As firms struggle to select winning competitive strategies in complex and uncertain markets, #digital transformation has played an increasingly important role.
The prevailing wisdom has been that incumbent firms should select and then execute the #strategy by allocating resources, building capabilities, focusing on business enablers, launching initiatives and implementing practical actions. In today’s complex and unpredictable world, is this approach realistic?
It has long been assumed that customers needs are stable and predictable and the technologies that deliver value don’t change either. In a market where firms must respond to #emerging but unpredictable events, an adaptive strategy that senses weak signals indicating changing trends and tastes may be more appropriate.
This adaptive approach, whilst highly responsive could present significant challenges to the Chief #Risk Officer and Board who are tasked to provide effective oversight and challenge.
All firms operate in complex ecosystems where each component of the system are highly interconnected – a network of business risks that are always evolving.
Digital transformation has created new, unforeseen and often unmanaged risks, as firms adopt the latest technological offerings (Artificial Intelligence (AI), Machine Learning, Robotic Process Automation (RPA), Algorithms).
For example, many firms have adopted RPA for the sole purpose of streamlining processes, driving efficiency and reducing costs across back office processes, whilst AI offers the opportunity to learn from a firm’s customer base in a way traditional systems do not.
This raises challenges for risk professionals, not only in terms of bottom-up data privacy and cybersecurity, but from a top-down corporate strategy perspective that raises questions about the development of innovative products and if customers perceive value that exceeds what they are willing to pay?
The value of customer data
The use of data and the customer’s right to privacy has gained prominence in recent years. Customers have become increasingly aware of the value of their data and the use of secret algorithms and concealed monitoring.
In the US, legislators are considering the introduction of federal privacy law to bring in protections similar to the European Union’s General Data Protection Regulations (GDPR) and ‘right to be forgotten’ laws whereby customers can demand that internet search engines hide information they have gained about customers. On 21st January 2019, France’s data-protection regulator, the Commission nationale de L’informatique et des libertés (CNIL), announced that it had found Google’s data-collection practices to be in breach of GDPR. CNIL hit Google with a €50m ($57m) fine.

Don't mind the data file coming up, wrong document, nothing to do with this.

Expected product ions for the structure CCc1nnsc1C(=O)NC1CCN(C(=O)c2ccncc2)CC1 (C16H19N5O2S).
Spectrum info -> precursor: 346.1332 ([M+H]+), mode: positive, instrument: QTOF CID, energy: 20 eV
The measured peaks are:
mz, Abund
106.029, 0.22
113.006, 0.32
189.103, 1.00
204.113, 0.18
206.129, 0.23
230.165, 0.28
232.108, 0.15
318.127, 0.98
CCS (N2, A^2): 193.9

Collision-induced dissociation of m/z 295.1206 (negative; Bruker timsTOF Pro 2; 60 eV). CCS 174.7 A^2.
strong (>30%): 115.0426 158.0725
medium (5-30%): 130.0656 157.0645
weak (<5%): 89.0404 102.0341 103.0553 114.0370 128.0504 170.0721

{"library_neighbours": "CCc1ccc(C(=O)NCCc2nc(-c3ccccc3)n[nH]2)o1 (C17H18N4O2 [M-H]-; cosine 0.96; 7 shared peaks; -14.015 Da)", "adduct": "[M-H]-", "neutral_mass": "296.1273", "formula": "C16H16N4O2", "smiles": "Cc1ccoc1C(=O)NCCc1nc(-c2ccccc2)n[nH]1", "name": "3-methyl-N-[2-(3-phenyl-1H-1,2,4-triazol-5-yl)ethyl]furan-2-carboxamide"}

It is inevitable we will see increasing requirements on firms to provide customers with more explicit information over how they store and use customer data, increased debate as to how much control customers retain over that data and the penalties firms face for data breaches. We might even see calls for firms to publish the value of the customer data held.
How society wants to buy insurance and interact with the insurance industry continues to evolve.
Whilst the industry has embraced live-streaming drones for claims management, live cargo tracking using the Internet of Things (IoT) and ‘on-demand’ insurance for the GIG economy, this has raised some interesting ethical questions that underlie the core legitimacy of firms.
AI has undoubtedly increased the complexity of systems and has created new risks, as algorithms have the potential to introduce and automate biases. There are increasing calls for firms to take responsibility for the outcomes of the technologies they are introducing.
At what point should governance frameworks be overhauled to include oversight of algorithm principles and Senior Managers and Certification Regime (SM&CR) governance maps updated to identify accountable individuals? Will this lead to the transparent use of technology and governance frameworks that enable us to understand, monitor and explain what the technology is doing and how it actually works?
Whilst the overriding responsibility of Independent Non-Executive Directors has historically been focused on shareholders, should this now be tilted towards all stakeholders?
As insurance firms continue to implement adaptive strategies, layering one initiative over another in an attempt to transform the legacy business model, the role of the Chief Risk Officer has become ever more challenging.
The introduction of the latest technological offerings has created connected business risks which have become difficult to predict with any degree of certainty.
It is therefore necessary for Chief Risk Officers to be engaged in the formulation and execution of their firms adaptive strategies.
This will require Risk Functions to turn-up the dial when building tools that ‘sense’ changes in external trends, incorporate rapid feedback, enhance operational #resilience, articulate the +/- of different competitive strategies and build capital buffers as a last resort.
Reciproco provides knowledge integration across risk, solvency and strategy, including digital transformation, leading complex and unique projects in regulated sectors. Helping senior executives and management teams focus on strategic challenges to create a competitive advantage.
Darren Munday is the founder and Managing Director of Reciproco. An experienced executive with over 20 years’ global experience with multinational companies, including Chief Risk Officer reporting to the Board.
Darren is an Honorary Visiting Fellow of the Digital Leadership Research Centre, Cass Business School where he also holds an Executive MBA. Darren is a Certified Fellow of the Institute of Risk Management (CFIRM) and Chartered Insurance Risk Manager (ACII) of the Chartered Insurance Institute.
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